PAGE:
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Post-Sandy NJIT Allows Pass/Fail Option for Students

11-14-12

New Jersey’s colleges and universities are finding ways to help their students cope with the aftermath of Hurricane Sandy. Rutgers is letting students apply to convert their classes to pass/fail this semester. Monmouth University is offering counseling and helping to replace lost books and computers. Montclair State University gave free dorm rooms to 360 commuter students who lost power in their homes. NJ Today Managing Editor Mike Schneider spoke with NJIT President Dr. Joel Bloom to discuss how is school is grappling with the challenges posed by the storm.

Sandy caused NJIT to shut down for a week. But schedule-wise, Bloom says the school calendar has remained relatively intact even though they have to add classes to make-up for cancellations. Courses at NJIT and Rutgers-Newark are open to students of both schools. Rutgers announced that it would allow students to convert this semester’s classes to a pass/fail option as a result of the storm. Bloom says NJIT would adopt that policy as well.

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“We paralleled that pass/fail policy Rutgers initiated so students will have the opportunity to elect as to whether or not they will take a pass fail in courses they’re currently registered for in this semester and we’ve obviously set up counseling opportunities for the students on the academic issues as well as the personal issues.”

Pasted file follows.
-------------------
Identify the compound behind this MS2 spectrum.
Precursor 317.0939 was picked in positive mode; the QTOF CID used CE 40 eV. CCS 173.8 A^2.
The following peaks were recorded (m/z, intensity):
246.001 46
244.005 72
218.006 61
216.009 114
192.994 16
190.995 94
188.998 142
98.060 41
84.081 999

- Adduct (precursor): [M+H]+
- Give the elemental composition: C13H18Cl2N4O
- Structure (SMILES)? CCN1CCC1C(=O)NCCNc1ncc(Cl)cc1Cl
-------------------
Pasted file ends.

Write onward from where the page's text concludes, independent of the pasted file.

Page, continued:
NJIT’s infrastructure was left relatively unscathed, says Bloom. “We had some small amount of flooding just from the driving rain but for the most part I walked the campus the first Monday we were back and we were in very good shape.”

New Jersey voters recently approved a $750 billion bond issue to improve the state’s colleges and universities. According to Bloom, NJIT’s share of the bond issue will go directly to renovating and developing a 220,00 square foot building that NJIT acquired a decade ago — the old Central High School.

“We began to renovate it three years ago now and we’re using it for about 13 classrooms. The enrollment continues to grow — we’re near about 10,000 students. So first and foremost is to renovate and develop the remaining four floors in Central High School.”

Proponents of the bond issue argue that New Jersey was undergoing a brain drain and losing to other states in attracting top students. Blooms says that NJIT was working to attract the best and the brightest even before the bond issue by building a residential honors college.

“In that building are 360 residential beds, laboratories, studios, study spaces as well as amenities for food and for exercise. So facilities are a key component of attracting and maintaining among the best and brightest students in New Jersey and beyond.”